Climate summit comes and goes, but can we protect the world from the devastating impact of climate change?
Those who observed the hustle and bustle of world leaders in Paris summit may have missed the minutiae of deals which were hammered out late into the night.
Despite the leaders’ bravados and platitudes, what mattered most in the summit are the countries’ interests. I mean the geo-political interests of the governments.
Few know that some serious stuff went on in the side rooms, off limits to journalists and observers. Some negotiations stretched through the night to 3am or later.
One veteran negotiator bemoaned an earlier era when, as was the case at the 1992 Earth Summit in Rio de Janeiro, environment ministers used to sit down with the scientists with barely a lawyer in the wings.
“There’s now a professionalization,” the negotiator said. “It’s just another part of the geopolitical discourse – how to protect your government’s interests.
“This week it’s the climate, next week the World Trade Organisation, the week after, something else.”
And, it turns out there are humans who thrive in the worlds of arcane legal and technical language, and acronyms like the “Ad hoc working group on the Durban platform” (ADP) that had been the centre of the Paris talks.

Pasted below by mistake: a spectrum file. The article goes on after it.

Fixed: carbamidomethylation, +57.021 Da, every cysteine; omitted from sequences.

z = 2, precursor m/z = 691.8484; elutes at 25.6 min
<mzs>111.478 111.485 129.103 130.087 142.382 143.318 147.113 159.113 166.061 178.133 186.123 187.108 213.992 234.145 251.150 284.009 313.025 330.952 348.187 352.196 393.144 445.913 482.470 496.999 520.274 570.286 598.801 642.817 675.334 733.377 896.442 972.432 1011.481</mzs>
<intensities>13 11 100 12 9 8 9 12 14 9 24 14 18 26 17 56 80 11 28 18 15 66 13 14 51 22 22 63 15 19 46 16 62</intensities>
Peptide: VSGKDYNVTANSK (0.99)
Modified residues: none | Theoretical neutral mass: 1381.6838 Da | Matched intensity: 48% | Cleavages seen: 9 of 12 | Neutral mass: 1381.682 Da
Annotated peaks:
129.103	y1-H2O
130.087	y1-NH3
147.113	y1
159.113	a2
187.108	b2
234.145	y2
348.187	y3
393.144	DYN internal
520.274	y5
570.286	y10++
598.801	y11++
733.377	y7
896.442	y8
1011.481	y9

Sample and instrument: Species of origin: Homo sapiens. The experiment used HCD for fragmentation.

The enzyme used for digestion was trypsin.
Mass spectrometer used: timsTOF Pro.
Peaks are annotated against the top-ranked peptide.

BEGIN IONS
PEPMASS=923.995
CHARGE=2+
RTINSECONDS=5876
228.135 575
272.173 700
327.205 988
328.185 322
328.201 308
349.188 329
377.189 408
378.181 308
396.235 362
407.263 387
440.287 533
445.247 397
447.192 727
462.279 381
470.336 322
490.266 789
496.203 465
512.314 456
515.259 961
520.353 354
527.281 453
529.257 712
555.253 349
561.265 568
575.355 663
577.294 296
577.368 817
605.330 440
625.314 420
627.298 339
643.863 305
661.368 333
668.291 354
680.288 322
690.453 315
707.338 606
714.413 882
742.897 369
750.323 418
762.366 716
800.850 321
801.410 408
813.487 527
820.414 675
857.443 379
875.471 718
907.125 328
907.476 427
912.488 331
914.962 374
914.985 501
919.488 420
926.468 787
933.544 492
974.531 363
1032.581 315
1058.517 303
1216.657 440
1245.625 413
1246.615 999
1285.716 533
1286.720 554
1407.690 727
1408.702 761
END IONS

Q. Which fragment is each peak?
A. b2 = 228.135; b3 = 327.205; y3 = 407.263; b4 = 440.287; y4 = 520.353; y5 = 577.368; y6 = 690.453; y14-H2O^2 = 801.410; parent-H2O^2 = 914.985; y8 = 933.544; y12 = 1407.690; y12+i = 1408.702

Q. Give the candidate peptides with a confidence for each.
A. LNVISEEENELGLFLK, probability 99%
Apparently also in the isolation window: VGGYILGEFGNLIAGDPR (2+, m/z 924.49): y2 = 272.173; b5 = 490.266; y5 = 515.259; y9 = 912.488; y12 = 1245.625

“For them, it’s all about nifty formulations – how can I keep our interests and get other countries to agree,” one delegate rightly pointed out.
In a major breakthrough, 184 governments submitted plans detailing how they will cut their domestic emissions after 2020.
Those pledges are expected to make up the core of a new accord, which could be signed next weekend. The agreement is also expected to require countries to return to the table at least once every 10 years with even more stringent emissions reduction pledges.
But can those governments be trusted to do what they say they will do?